Beyond deepening understandings of ancient mass extinction events, the findings have relevance for today: Global climate change is contributing to declining oxygen levels in the open ocean and coastal waters, a process that likely spells doom for a variety of species.

“Our study has squeezed out a lot of the remaining uncertainty over the extent and intensity of the anoxic conditions during a mass die-off that occurred hundreds of millions of years ago,” said lead author Richard George Stockey, a graduate student in the lab of study co-author Erik Sperling, an assistant professor of geological sciences at Stanford’s School of Earth, Energy & Environmental Sciences (Stanford Earth). “But the findings are not limited to that one biological cataclysm.”

The study, published in Nature Communications April 14, centered on an event known as the Late Ordovician Mass Extinction. It is recognized as one of the “Big Five” great dyings in Earth’s history, with the most famous being the Cretaceous-Paleogene event that wiped out all non-avian dinosaurs some 65 million years ago.

Water world

At the outset of the Late Ordovician event about 450 million years ago, the world was a very different place than it is today or was even in the age of the dinosaurs. The vast majority of life occurred exclusively in the oceans, with plants having just begun to appear on land. Most of the modern-day continents were jammed together as a single super-continent, dubbed Gondwana.

An initial pulse of extinctions began due to global cooling that gripped much of Gondwana under glaciers. By approximately 444 million year ago, a second pulse of extinction then set in at the boundary between the Hirnantian and Rhuddanian geological stages largely – albeit inconclusively – attributed to ocean anoxia. Around 85 percent of marine species vanished from the fossil record by the time the Late Ordovician event ultimately passed.

Laminated black shales and cherts exposed on the Peel River, Yukon, Canada, that were deposited during the late Ordovician and earliest Silurian. These sediments show no evidence of organisms living on the seafloor due to anoxic conditions at the seabed. Researchers estimated the global extent of low-oxygen conditions during this time period using new trace metal isotope data and uncertainty modeling. Credit: Erik Sperling

The Stanford researchers and their study colleagues looked specifically at the second pulse of extinction. The team sought to constrain uncertainty regarding where in Earth’s seas a dearth of dissolved oxygen – as critical for oceanic biology then as it is now – occurred, as well as to what extent and for how long. Prior studies have inferred ocean oxygen concentrations through analyses of ancient sediments containing isotopes of metals such as uranium and molybdenum, which undergo different chemical reactions in anoxic versus well-oxygenated conditions.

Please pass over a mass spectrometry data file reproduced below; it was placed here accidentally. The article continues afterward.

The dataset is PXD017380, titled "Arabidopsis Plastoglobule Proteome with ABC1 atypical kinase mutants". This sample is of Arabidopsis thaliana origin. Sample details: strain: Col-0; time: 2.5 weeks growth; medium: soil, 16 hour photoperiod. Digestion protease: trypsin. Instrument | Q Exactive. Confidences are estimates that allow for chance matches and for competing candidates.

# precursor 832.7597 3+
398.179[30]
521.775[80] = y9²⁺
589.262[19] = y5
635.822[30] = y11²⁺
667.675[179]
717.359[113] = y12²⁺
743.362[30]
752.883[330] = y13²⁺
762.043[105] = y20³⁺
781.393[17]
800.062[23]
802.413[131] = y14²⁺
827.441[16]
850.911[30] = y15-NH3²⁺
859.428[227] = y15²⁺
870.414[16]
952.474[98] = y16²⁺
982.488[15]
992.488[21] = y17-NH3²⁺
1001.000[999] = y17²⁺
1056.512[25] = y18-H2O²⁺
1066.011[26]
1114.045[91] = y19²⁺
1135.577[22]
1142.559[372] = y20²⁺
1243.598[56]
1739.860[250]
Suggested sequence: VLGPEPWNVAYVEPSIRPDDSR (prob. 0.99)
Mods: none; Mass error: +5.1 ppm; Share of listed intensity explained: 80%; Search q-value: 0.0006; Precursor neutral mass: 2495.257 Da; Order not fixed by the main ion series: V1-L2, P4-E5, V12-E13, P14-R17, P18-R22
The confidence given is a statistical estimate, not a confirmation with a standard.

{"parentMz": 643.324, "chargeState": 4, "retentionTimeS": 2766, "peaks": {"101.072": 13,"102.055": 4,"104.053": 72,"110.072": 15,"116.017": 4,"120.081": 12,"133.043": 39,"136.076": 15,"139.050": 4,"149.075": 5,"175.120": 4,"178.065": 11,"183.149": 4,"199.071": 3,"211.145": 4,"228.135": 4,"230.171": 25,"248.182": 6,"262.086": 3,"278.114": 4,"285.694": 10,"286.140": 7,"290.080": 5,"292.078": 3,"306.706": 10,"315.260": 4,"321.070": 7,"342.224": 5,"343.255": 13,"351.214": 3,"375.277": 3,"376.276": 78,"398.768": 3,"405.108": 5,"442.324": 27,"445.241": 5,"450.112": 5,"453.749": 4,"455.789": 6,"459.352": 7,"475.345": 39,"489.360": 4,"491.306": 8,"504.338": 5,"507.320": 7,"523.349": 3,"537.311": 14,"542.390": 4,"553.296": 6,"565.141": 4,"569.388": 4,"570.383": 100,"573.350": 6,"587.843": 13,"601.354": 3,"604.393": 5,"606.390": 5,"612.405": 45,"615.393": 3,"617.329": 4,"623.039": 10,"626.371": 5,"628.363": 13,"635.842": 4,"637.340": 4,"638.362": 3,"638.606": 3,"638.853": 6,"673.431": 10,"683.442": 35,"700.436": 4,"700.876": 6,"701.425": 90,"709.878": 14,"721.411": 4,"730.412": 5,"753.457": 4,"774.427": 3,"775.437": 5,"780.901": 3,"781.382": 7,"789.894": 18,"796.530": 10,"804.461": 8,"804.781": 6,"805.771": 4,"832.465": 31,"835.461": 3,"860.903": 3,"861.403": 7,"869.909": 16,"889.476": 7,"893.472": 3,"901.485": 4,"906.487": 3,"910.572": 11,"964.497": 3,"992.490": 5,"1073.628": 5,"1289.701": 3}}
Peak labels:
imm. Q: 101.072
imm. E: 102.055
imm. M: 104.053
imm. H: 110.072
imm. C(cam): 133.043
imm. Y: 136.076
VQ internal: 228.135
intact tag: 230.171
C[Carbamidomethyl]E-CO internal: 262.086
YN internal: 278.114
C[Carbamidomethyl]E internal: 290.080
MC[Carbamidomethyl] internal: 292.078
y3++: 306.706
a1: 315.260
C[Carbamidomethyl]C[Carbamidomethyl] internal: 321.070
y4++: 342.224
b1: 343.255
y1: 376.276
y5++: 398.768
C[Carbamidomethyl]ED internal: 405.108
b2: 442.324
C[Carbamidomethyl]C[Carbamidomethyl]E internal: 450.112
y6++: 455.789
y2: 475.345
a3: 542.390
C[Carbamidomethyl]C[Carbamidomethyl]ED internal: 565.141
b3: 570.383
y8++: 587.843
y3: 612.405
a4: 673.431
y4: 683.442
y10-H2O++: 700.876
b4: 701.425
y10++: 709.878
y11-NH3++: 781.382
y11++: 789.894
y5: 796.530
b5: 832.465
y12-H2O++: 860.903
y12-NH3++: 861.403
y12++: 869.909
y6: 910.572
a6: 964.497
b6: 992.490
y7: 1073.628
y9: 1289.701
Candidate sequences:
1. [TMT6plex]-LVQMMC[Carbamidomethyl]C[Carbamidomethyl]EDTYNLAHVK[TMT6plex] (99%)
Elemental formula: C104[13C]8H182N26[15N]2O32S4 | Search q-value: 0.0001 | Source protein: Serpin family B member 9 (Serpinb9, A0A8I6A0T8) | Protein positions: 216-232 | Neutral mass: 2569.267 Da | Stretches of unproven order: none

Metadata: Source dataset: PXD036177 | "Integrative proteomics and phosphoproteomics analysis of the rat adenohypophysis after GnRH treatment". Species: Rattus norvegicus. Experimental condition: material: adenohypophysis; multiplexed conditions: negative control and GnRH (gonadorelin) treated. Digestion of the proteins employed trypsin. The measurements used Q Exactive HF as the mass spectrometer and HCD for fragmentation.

Elemental evidence

Stockey led the construction of a novel model that incorporated previously published metal isotope data, as well as new data from samples of black shale hailing from the Murzuq Basin in Libya, deposited in the geological record during the mass extinction. The model cast a wide net, taking into account 31 different variables related to the metals, including the amounts of uranium and molybdenum that leach off land and reach the oceans via rivers to settle into the seafloor.

The model’s conclusion: In any reasonable scenario, severe and prolonged ocean anoxia must have occurred across large volumes of Earth’s ocean bottoms. “Thanks to this model, we can confidently say a long and profound global anoxic event is linked to the second pulse of mass extinction in the Late Ordovician,” Sperling said. “For most ocean life, the Hirnantian-Rhuddanian boundary was indeed a really bad time to be alive.”

Effects on biodiversity

The lessons of the past suggest that the deoxygenation increasingly documented in the modern oceans, particularly in the upper slopes of the continental shelves that bracket major landmasses, will put strain on many organism types – possibly to the brink of extinction. “There is no way that low oxygen conditions are not going to have a severe effect on diversity,” Stockey said.

In this way, in addition to shedding light on Earth of a distant yester-eon, the study’s findings could help researchers better model the planet as it is now.

“We actually have a big problem modeling oxygenation in the modern ocean,” Sperling said. “And by expanding our thinking of how oceans have behaved in the past, we could gain some insights into the oceans today.”

Reference: “Persistent global marine euxinia in the early Silurian” by Richard G. Stockey, Devon B. Cole, Noah J. Planavsky, David K. Loydell, Jiří Frýda and Erik A. Sperling, 14 April 2020, Nature Communications.
DOI: 10.1038/s41467-020-15400-y

Co-authors on the study are with the Georgia Institute of Technology, Yale University, University of Portsmouth and Czech University of Life Sciences Prague.

The research was supported by the Alfred P. Sloan Foundation, National Science Foundation, Packard Foundation and NASA.